No animal is more synonymous with the Faroe Islands than sheep. The name Føroyar comes from an old Norse translation that literally means “sheep islands,” so they’ve probably always outnumbered humans. It certainly seems like they own the place, roaming the archipelago with abandon, their fleece often allowed to grow long and wild. Sheep have always been a vital part of the Faroese culture: their wool a source of warmth, their fermented meat a staple of Faroese cuisine.
Last night I watched a 1992 episode of Land & Sea, the long-running CBC documentary series about Newfound and Labrador. The CBC YouTube account has a playlist with over 120 episodes, digitized in all of their low-resolution glory. These videos provide us a glimpse into rural Newfoundland, acting as a fascinating time capsule of coastal outport life.
As a collector of Faroese stamps, I look forward to receiving the Posta Stamps magazine. It always teaches me something new about the Faroe Islands, and the latest issue has introduced me to the American-Faroese artist Joel Cole. One of the first stamp releases in 2021 showcases his work, a six-stamp minisheet featuring sculptures that explore the immigrant experience. On his Instagram account Cole notes that these selected pieces are just a subset of some 80 pieces he created for this series addressing “ideas surrounding human immigration and integration.”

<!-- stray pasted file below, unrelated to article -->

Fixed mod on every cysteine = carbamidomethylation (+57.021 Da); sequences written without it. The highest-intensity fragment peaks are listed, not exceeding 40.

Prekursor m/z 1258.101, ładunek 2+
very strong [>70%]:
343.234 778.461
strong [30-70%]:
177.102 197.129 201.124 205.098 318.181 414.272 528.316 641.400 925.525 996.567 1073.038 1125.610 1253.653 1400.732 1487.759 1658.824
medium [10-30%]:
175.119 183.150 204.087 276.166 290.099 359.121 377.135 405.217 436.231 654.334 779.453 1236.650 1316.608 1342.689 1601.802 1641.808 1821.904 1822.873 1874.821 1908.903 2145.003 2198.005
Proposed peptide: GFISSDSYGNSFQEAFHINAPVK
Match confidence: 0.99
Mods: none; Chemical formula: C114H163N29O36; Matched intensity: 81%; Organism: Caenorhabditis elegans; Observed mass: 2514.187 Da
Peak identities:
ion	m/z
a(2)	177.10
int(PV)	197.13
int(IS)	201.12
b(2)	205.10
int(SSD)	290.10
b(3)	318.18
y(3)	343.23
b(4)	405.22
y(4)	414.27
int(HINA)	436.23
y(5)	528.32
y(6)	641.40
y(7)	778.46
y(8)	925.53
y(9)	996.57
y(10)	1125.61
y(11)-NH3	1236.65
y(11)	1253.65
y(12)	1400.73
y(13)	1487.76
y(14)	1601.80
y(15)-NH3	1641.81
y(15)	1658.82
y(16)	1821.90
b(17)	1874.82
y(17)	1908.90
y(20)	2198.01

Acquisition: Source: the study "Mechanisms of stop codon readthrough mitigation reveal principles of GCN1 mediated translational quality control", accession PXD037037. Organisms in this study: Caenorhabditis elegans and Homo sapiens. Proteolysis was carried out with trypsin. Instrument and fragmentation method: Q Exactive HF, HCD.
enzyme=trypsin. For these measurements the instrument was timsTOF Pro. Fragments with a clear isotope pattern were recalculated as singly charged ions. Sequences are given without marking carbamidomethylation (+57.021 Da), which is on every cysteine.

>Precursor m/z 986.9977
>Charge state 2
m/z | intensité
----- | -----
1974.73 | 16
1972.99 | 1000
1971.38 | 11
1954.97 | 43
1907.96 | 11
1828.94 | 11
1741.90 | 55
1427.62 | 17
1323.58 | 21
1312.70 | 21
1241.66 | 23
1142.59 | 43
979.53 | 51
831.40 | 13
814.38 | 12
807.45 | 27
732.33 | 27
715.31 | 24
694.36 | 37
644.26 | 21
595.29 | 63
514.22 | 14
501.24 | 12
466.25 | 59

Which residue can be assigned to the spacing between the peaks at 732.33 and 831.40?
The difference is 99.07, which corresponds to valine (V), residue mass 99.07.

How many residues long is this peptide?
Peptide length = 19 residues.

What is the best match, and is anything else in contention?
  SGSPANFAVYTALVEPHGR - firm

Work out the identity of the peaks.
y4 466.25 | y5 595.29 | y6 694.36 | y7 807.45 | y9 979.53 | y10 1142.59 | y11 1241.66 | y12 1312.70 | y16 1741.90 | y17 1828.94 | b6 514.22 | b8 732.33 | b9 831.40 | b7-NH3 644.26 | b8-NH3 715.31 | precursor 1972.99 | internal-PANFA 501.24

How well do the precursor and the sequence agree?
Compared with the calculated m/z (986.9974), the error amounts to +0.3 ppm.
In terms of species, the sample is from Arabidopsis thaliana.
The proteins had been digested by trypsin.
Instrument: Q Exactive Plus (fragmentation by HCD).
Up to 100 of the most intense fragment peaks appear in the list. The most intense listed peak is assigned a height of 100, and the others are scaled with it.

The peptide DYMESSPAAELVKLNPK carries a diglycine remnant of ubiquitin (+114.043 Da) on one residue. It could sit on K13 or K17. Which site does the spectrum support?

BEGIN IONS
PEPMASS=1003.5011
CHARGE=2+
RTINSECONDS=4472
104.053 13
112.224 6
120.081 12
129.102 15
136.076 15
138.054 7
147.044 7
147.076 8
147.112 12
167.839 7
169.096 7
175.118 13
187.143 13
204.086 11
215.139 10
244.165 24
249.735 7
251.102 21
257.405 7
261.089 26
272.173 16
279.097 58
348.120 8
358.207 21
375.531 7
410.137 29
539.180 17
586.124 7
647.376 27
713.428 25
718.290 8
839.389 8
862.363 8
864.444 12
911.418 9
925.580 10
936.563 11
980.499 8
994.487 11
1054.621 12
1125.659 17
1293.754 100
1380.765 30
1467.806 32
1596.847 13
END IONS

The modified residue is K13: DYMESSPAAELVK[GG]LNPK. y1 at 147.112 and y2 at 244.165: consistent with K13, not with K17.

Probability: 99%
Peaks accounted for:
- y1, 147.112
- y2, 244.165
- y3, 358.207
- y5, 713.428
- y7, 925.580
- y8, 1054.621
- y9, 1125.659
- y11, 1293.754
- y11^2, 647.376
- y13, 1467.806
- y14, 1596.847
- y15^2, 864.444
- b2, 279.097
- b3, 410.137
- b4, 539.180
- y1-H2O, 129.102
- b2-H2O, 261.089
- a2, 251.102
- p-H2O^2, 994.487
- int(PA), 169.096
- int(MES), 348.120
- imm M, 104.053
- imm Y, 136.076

Stuck at home during the global pandemic, one of the things I miss the most is live music. It’s always been an important part of my life, and while I love my favorite venues, I always jump at the opportunity to hear live music in unconventional places. Living room concerts, street festivals, in-store performances, warehouses, boats, coal mines. Today I added a new experience to my live music wishlist: the Concerto Grotto, a series of sea cave concerts in the Faroe Islands.
You could say that Tim Severin is a historical re-enactor, but that would conjure all the wrong images, of renaissance fairs and Colonial Williamsburg. At nearly 80 years old, his accomplishments are better described as experiential archaeology, recreating legendary journeys to prove they could have happened. His historical adventures are based on years of upfront study, working with scholars to decipher ancient texts and find period-appropriate technology and materials. I only recently learned about Severin’s work, through his 1978 book that documents a fascinating early project called The Brendan Voyage.
Islands aren’t always synonymous with isolation, and a tightly grouped archipelago can create a shared sense of identity. Sometimes that relationship results in a hierarchy, where islands like Streymoy or Eysturoy in the Faroe Islands are referred to as the “mainland” when compared with the smaller outliers. In other places, like the Aleutian Islands, the chain of siblings is so long that they’re often lumped together as a whole.
In contrast, the tiny island of Sula Sgeir sits truly alone. Technically part of the British Isles, it’s separated from its nearest inhabited neighbor by 40 miles of rough North Atlantic sea. But despite that distance there is a strong tie between the island and the distant village of Ness. Sula Sgeir is a plentiful breeding ground for northern gannets — and every year, for centuries, a small group of men spends two weeks on the island hunting them.